August 23, 2014
Obama’s Fight Against the Politics of Evasion
Posted on Mar 22, 2009
President Obama’s biggest task at his Tuesday news conference will not be to defend Treasury Secretary Tim Geithner or to push aside the administration’s bungling of the AIG bonus imbroglio. It will be to challenge Washington’s habit of evading substantive issues by transforming them into procedural questions.
A deep narrative is taking root in the political class and it goes something like this: Obama is biting off way more than he can chew, “overloading” the system and dealing with all sorts of “side issues,” when he should be focusing solely on the broken economy. He is said to be asking Congress to do too much.
Note that anyone who makes an argument of this sort is freed from responsibility to mention any of the specific problems Obama is proposing to take on. Insisting the economy trumps everything means you don’t have to say a thing about health care reform, energy, education and taxes.
And that’s the beauty of the critique of excessive ambition. It’s far easier to talk about an overloaded system than to tell those without health insurance that they will have to wait a few more years, or to be honest in saying that balancing the budget long-term will require raising taxes. It’s much easier to use the economic crisis as an excuse for inaction than to defend the status quo.
And the more time passes from last November’s election, the weaker Obama’s mandate to pursue his promises will become. By next year, the focus will be on the midterm elections.
Square, Site wide
Obama’s biggest problem on the AIG bonuses is that his administration spoke with multiple voices. Initially, top officials wanted to defend the decision to pay them as a necessary evil. Then Obama realized that the episode threatened his entire banking rescue plan, so he took on the role as denouncer in chief.
Administration officials I talked with were profoundly frustrated at how AIG had driven everything else off the news and dominated the agenda in Congress. Well, sure, the news and Congress are fickle. But an administration that has devoted so much public rhetoric to the need to fix an unjust “bubble” economy should have realized that it would suffer mightily if it were seen as complicit in Wall Street-style business as usual. It was as if the administration’s right hand (Treasury) did not know what its left hand (almost everyone else) was doing.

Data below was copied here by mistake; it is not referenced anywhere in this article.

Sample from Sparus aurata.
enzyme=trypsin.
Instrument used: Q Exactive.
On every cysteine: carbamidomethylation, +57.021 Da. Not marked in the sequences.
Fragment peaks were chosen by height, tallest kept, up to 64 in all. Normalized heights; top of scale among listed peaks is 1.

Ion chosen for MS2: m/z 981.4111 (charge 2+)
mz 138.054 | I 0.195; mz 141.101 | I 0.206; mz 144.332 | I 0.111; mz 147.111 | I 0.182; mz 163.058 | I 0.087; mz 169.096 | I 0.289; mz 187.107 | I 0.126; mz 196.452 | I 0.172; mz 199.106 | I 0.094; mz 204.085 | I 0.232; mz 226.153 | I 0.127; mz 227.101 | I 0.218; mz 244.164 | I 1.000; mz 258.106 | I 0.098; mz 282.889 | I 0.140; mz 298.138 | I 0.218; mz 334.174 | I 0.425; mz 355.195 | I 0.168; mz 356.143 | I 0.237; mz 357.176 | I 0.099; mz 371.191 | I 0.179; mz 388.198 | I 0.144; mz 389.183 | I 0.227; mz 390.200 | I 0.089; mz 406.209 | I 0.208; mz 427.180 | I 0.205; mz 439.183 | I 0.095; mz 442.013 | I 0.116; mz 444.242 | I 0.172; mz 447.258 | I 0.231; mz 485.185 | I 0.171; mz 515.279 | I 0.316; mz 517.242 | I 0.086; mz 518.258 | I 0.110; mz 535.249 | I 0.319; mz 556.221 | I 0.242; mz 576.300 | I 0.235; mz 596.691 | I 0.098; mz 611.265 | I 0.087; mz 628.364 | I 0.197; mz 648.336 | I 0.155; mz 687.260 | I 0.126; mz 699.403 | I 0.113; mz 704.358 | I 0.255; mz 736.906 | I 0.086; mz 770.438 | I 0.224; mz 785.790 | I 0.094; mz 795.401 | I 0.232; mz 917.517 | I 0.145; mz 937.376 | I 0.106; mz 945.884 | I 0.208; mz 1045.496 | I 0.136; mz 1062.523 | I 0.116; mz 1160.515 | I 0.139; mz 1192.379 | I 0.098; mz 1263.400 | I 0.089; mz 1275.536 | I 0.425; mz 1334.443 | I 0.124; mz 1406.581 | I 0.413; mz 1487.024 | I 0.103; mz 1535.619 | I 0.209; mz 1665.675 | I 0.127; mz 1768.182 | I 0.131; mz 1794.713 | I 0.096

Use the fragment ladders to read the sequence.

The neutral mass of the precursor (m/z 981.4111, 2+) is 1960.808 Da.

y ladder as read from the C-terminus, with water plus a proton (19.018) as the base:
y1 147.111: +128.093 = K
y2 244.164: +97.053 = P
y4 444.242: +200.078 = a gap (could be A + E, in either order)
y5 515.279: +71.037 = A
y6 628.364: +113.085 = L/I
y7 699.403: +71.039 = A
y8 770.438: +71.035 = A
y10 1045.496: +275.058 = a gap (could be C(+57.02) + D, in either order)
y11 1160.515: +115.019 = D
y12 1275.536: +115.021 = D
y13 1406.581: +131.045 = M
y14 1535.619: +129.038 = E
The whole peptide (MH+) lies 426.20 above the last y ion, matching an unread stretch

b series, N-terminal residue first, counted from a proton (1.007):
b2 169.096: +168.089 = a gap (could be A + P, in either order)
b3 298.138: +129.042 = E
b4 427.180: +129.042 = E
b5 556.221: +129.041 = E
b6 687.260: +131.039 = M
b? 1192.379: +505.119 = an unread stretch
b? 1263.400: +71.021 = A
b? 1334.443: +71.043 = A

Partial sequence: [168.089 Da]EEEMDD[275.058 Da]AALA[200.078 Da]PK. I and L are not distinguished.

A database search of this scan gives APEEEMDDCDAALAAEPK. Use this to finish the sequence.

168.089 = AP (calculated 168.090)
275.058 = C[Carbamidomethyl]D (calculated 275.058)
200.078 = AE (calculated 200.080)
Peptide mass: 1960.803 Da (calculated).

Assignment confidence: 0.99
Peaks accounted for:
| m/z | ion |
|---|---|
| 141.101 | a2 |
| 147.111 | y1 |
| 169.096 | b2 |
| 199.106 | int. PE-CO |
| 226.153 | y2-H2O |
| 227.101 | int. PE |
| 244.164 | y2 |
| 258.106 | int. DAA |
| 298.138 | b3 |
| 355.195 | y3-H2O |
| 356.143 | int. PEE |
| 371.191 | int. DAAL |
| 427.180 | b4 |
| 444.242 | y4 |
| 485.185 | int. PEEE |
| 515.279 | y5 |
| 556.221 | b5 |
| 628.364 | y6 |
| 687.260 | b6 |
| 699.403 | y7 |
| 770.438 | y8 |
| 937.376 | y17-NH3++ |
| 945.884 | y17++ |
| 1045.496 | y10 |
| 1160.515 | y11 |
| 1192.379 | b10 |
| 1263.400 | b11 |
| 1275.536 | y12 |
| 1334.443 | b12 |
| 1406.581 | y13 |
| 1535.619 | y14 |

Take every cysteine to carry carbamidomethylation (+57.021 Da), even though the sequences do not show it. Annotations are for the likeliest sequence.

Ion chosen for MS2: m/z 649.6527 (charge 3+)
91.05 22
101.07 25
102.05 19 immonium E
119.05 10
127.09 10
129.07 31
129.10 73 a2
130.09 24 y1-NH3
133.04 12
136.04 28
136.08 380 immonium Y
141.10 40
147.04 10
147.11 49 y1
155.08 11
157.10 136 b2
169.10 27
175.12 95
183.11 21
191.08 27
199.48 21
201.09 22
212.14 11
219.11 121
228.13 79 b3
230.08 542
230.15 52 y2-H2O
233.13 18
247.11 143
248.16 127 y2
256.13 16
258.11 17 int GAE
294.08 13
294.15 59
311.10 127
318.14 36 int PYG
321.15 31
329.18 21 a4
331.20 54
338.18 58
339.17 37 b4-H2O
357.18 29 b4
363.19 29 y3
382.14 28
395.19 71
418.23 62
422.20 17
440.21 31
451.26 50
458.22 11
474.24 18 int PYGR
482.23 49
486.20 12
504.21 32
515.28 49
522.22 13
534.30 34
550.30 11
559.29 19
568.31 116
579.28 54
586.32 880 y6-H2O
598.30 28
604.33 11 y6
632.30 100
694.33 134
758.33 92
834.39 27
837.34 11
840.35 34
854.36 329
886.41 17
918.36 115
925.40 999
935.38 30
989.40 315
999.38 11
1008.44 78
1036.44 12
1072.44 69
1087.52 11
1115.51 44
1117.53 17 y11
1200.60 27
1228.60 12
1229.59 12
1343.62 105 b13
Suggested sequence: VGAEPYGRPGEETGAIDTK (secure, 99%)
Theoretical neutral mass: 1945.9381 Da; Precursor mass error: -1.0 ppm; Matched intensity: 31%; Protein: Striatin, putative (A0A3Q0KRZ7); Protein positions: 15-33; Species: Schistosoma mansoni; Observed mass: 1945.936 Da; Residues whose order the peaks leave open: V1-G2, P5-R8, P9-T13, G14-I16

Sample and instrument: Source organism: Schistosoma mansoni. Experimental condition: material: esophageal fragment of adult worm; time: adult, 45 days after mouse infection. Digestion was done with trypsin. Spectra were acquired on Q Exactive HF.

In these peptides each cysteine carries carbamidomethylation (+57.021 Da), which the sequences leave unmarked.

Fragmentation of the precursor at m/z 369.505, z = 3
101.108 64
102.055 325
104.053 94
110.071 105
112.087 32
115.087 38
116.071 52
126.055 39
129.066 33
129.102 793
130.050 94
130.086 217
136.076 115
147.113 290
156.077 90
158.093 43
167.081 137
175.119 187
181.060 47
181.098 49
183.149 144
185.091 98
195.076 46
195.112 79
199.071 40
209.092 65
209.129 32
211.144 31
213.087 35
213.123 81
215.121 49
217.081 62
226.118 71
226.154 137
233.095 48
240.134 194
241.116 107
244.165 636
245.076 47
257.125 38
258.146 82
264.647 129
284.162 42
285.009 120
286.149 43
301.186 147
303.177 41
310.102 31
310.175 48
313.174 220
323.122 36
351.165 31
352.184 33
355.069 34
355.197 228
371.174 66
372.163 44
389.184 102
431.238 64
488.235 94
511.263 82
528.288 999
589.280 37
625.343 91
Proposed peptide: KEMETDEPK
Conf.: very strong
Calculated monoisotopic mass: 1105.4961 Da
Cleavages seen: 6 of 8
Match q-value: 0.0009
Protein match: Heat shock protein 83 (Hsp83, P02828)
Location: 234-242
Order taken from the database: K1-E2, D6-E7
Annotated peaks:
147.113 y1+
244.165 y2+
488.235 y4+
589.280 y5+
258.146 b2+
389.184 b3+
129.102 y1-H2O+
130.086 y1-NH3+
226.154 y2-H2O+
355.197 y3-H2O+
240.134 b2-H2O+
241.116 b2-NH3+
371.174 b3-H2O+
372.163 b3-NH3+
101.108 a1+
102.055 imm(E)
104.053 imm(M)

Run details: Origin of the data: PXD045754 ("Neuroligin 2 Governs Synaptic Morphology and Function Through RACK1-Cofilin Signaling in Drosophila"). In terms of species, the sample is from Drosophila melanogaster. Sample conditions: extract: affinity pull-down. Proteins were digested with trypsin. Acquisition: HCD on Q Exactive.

And then came the bad news on rising deficits. The CBO report was not unexpected: Everyone knew that a sinking economy would batter government revenues. The scary new numbers provided the evaders with more reasons to build roadblocks to Obama’s program.
Short-term, the report will increase pressure to cut Obama’s 2010 budget. But such cuts would be modest and symbolic. They would almost certainly come from domestic discretionary spending, budget talk for the relatively small part of the budget that does not go to defense, Social Security, Medicare and Medicaid. Such cuts now would just weaken efforts to stimulate the economy—which, if you’ll excuse the directness, would be stupid.
Obama’s top budget officials seem confident they can deal with this immediate difficulty. His larger challenge is to take on the politics of evasion promoted by those who would indefinitely delay health care reform, energy conservation and the expansion of educational opportunities. Already, his lieutenants are signaling how he will cast the choice: between “taking on the country’s long-term challenges” or just “lowering our sights and muddling through,” as one senior aide put it.
Whatever rhetorical strategy the president pursues, the burden in the argument should be on those who insist that the government is incapable of, say, repairing the banking system and fixing health care at the same time.
As a practical matter, Congress is already well into the task of writing a health care bill, and there is no reason it cannot be passed by the late summer or fall. There is certainly no way government can walk away from its responsibilities on education. And at least some first steps can be taken on energy and the environment.
As we all know, Obama promised change we can believe in. The operative verb in that slogan was believe. His task is to restore faith that what he had in mind is still possible.
© 2009, Washington Post Writers Group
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